What should I do if my indoor cat has diarrhea?

The biggest immediate danger that you can address by yourself at home is making sure that your cat is staying hydrated. They will be losing a lot of water through their stool. Make sure they have access to clean fresh water in a clean bowl. You can also add water to their regular wet or dry food to make sure they get more moisture in their diet. Feeding them wet food can also aid in this, but you shouldn’t switch to a new food that your cat is unfamiliar with as this may irritate them further. You may consider changing to a plain diet such as cooked chicken and rice, but you should consult your vet before making this change. They may advise you to use a specific vet approved cat food for intolerant cats.

Monitor and log their litter box as we mentioned. We would also recommend cleaning up the litter box more often and keeping an eye on your cat’s hygiene in the house. Contact your vet as soon as possible if you have concerns or if the criteria that we mentioned in the previous section have been met. Wet stools are easier for your cat to get on their fur and then track through the house. If your cat steps in their wet stool you can clean their paw with lukewarm water and a mild soap. For your safety, wipe down surfaces they have walked on with an antibacterial spray and towels. You should still interact and play with your cat during this time to check if they are still energetic and playful.

My indoor cat has diarrhea but seems fine

When cats have diarrhea they may still seem fine and show no other odd behaviors. This means that they will continue to play and eat normally. Cats will instinctively hide their pain so they don’t seem weak in the wild. It is reassuring to see your cat behaving normally when their tummy is upset but you should still organize a vet appointment if they continue to have diarrhea for more than a day.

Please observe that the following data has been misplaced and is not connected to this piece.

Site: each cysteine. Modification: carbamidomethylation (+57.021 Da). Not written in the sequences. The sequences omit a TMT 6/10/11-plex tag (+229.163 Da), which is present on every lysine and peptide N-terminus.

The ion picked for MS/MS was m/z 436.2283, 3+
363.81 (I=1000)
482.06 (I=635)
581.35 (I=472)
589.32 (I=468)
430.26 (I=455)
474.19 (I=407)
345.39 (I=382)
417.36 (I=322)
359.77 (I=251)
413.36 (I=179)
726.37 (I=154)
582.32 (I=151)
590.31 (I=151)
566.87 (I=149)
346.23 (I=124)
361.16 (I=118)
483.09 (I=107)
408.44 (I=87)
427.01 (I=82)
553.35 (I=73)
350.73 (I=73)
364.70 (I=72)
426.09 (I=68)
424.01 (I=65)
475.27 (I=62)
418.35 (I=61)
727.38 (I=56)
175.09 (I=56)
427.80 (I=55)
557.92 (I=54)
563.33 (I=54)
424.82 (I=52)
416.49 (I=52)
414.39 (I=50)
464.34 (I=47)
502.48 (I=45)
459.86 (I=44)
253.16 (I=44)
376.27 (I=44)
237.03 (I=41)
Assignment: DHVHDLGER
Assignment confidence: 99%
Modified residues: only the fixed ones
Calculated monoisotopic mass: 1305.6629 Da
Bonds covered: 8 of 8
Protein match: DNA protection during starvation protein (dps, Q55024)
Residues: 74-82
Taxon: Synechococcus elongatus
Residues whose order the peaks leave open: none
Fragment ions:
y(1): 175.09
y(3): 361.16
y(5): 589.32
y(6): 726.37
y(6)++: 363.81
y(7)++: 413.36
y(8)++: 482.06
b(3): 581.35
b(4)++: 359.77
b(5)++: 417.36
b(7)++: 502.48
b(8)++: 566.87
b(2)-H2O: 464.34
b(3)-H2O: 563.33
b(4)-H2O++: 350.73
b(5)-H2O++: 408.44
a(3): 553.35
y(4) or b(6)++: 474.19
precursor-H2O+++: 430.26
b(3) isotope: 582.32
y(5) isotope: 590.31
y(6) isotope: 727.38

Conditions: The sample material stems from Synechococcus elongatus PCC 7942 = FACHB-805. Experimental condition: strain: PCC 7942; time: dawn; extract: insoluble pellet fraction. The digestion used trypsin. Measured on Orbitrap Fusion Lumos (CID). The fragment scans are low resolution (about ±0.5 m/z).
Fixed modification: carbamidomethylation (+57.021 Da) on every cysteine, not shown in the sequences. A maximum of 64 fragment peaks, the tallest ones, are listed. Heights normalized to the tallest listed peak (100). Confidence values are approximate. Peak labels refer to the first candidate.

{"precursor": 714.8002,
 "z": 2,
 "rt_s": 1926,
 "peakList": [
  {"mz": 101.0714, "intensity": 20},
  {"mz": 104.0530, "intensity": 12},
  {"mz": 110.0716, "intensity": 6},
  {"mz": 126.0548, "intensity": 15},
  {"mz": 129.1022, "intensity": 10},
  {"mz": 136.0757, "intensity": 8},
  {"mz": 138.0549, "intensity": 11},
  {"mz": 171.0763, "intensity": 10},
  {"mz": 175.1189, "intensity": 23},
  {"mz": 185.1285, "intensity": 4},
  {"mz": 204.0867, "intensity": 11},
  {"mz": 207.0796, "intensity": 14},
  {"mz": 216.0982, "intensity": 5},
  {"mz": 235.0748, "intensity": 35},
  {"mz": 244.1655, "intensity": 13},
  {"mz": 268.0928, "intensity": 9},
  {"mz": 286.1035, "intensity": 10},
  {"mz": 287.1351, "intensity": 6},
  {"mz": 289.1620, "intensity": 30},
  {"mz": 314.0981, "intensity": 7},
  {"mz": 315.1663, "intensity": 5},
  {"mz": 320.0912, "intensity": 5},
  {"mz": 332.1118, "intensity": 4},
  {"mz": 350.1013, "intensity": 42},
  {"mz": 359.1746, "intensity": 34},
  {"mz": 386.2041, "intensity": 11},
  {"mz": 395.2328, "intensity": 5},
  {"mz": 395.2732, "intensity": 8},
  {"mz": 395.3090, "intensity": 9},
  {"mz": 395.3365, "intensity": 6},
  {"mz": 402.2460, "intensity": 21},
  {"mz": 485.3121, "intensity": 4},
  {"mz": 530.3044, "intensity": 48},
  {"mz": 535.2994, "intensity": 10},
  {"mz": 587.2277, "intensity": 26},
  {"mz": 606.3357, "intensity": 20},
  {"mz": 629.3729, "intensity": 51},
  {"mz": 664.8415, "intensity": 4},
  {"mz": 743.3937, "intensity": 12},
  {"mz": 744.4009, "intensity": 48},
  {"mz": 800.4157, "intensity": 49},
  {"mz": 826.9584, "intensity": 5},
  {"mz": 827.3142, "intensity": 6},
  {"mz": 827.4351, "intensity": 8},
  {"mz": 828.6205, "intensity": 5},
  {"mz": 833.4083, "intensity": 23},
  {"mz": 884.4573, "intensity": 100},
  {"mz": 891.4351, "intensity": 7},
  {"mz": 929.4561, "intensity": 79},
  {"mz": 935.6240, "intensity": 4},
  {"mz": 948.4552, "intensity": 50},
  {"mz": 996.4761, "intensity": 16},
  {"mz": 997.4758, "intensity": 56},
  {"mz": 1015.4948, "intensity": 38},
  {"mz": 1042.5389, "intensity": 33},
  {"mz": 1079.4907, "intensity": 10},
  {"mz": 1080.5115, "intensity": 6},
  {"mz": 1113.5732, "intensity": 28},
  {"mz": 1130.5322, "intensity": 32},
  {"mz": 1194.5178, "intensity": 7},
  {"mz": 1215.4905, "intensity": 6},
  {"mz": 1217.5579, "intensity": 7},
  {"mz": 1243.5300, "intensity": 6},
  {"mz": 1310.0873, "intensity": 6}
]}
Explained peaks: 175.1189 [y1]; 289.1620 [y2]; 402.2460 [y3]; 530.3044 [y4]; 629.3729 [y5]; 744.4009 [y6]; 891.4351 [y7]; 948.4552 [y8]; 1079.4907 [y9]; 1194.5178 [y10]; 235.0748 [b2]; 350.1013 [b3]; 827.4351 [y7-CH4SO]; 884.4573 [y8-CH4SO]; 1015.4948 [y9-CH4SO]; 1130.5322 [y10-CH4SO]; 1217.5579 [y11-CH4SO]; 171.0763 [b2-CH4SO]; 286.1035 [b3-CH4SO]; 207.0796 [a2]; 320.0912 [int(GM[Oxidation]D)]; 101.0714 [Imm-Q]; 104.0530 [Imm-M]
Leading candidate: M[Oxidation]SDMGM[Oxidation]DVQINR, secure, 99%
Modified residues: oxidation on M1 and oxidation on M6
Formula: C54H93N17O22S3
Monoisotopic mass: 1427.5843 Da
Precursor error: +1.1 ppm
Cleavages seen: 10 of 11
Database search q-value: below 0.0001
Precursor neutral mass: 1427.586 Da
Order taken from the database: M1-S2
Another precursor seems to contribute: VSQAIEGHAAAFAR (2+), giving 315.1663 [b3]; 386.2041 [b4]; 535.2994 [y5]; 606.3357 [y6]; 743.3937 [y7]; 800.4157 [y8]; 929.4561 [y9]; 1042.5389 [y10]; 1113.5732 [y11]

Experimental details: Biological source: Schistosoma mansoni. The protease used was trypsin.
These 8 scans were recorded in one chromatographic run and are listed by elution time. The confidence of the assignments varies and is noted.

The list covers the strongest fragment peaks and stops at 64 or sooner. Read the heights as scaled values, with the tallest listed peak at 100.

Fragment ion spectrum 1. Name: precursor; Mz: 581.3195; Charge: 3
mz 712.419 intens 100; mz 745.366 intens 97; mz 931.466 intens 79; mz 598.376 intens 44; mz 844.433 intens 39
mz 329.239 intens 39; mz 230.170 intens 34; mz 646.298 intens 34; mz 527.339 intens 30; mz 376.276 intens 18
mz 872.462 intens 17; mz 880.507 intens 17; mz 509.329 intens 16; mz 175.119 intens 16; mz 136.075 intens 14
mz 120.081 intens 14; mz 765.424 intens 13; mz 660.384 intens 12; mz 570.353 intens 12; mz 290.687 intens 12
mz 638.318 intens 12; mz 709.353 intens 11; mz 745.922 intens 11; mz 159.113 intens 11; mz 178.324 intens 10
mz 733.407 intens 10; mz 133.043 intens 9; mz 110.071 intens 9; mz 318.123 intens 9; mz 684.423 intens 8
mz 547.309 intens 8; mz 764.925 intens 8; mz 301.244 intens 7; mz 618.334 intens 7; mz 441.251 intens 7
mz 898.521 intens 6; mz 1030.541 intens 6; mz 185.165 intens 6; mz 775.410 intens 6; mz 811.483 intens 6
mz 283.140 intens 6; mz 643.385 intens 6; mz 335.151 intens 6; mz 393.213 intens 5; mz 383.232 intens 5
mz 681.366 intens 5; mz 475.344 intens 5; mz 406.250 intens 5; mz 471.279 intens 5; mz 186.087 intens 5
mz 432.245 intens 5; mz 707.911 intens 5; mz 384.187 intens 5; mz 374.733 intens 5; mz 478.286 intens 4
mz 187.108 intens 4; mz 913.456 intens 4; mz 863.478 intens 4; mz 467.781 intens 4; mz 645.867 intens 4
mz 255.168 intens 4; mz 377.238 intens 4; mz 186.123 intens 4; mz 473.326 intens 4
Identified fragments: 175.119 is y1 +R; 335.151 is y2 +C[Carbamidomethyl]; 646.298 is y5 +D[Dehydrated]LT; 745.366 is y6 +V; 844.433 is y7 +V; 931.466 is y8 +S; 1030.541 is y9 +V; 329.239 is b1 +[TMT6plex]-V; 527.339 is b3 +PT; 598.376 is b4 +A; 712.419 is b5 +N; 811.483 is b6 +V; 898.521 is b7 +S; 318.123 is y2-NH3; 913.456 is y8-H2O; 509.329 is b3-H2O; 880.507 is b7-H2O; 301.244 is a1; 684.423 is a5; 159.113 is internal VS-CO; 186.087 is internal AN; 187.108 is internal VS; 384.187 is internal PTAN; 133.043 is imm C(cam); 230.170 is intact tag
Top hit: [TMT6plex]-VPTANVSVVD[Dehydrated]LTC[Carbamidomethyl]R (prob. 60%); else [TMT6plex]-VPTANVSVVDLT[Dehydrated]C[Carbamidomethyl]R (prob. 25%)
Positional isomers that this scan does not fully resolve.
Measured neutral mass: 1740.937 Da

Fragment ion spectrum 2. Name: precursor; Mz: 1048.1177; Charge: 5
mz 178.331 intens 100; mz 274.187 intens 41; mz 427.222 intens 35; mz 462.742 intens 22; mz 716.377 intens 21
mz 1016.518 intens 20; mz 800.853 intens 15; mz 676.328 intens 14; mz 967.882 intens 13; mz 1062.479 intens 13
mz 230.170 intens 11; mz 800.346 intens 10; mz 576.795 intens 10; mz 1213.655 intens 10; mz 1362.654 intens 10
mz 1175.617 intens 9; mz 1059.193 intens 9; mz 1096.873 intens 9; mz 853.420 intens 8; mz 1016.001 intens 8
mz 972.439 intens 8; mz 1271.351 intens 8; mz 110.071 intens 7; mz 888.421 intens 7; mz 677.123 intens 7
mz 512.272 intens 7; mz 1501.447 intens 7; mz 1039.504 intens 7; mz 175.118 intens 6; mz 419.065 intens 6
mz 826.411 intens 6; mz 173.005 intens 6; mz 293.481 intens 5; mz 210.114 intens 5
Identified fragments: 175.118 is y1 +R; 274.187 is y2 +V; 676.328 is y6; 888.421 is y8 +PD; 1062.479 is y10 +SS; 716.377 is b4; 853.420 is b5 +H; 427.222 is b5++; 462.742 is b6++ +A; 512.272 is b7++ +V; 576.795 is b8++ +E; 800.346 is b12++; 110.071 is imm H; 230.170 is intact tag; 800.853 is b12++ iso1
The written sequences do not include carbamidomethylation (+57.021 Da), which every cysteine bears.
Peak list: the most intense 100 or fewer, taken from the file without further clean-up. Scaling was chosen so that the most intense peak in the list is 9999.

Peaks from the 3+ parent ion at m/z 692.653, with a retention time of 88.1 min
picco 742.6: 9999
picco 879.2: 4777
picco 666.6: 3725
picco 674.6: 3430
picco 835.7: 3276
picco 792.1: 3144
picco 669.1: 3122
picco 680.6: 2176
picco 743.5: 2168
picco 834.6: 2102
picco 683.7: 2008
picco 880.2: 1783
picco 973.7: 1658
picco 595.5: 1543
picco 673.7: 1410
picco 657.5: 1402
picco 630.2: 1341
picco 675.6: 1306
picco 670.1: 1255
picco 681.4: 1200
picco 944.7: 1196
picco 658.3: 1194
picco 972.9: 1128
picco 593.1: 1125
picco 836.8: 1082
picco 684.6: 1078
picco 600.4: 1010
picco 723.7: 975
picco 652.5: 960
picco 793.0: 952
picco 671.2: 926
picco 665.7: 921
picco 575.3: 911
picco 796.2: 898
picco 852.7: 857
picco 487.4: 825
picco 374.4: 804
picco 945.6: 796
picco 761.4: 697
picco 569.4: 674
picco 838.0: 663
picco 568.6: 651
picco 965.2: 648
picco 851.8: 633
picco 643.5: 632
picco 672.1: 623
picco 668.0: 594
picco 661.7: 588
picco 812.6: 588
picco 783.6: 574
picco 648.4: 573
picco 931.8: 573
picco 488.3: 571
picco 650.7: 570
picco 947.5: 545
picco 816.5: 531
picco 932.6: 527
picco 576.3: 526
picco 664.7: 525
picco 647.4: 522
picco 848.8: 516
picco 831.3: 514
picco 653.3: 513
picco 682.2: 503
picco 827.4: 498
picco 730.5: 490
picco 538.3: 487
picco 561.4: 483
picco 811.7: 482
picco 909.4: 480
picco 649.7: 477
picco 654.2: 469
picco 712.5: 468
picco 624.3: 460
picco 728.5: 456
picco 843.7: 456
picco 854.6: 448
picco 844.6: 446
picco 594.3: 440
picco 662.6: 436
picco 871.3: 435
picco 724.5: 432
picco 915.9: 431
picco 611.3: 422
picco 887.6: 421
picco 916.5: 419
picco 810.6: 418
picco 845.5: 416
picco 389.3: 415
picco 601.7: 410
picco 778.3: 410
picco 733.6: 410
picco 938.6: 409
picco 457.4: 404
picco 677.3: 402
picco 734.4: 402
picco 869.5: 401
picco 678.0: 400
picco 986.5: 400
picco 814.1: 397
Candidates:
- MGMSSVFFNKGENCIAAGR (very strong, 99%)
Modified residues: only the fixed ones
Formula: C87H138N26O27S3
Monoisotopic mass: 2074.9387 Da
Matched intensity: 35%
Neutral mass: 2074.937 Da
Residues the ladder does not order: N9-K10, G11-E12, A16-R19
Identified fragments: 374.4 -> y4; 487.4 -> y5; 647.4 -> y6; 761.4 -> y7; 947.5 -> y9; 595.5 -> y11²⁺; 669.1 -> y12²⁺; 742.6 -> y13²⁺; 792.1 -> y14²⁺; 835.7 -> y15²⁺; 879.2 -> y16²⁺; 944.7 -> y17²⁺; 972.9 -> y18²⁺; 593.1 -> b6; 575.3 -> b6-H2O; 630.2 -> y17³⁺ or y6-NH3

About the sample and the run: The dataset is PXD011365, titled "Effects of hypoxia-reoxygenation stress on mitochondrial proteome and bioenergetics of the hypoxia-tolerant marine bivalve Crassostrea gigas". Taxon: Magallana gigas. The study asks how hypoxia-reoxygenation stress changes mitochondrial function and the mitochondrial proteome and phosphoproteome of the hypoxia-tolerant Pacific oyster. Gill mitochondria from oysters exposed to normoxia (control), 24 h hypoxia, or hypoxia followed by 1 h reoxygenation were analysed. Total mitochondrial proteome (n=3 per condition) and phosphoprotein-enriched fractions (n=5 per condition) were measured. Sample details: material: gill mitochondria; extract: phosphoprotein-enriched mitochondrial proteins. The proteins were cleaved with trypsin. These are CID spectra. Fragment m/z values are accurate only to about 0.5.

Why does my indoor cat have diarrhea?

Only your vet will be able to confirm for certain why your indoor cat has diarrhea, but there are steps you can take at home to check some common causes. A very common cause for diarrhea in indoor cats can come from changes in diet. If you have switched the type or brand of food that your indoor cats eat they can be intolerant to a new ingredient. Sometimes cat food manufacturers change recipes or ship food that has been improperly cooked. It will be worth your time to check if there has been a product recall for your batch of cat food.

Food intolerance can come from foods that your cat isn’t supposed to eat. Perhaps they snuck in a bite from your plate while you weren’t looking or have been through the scraps in the bin or kitchen sink. You can check for scraps in your cat’s hiding spaces to see if they have been hording food. We strongly recommend letting your indoor cat snack on leftovers from your own food. Human food is often cooked with or seasoned with ingredients that cats are intolerant to such as onions and garlic. These foods are toxic to cats and can cause them to have an upset stomach.

There is a chance that the diarrhea has been caused by your cat contracting a such as roundworm. Indoor cats can catch these parasites after humans or other pets bring fleas and eggs into the house after being outside. People have also claimed that stress can cause cats to have diarrhea. If you have recently introduced something new into the house or have been neglecting your cat this may have changed the consistency of their stool.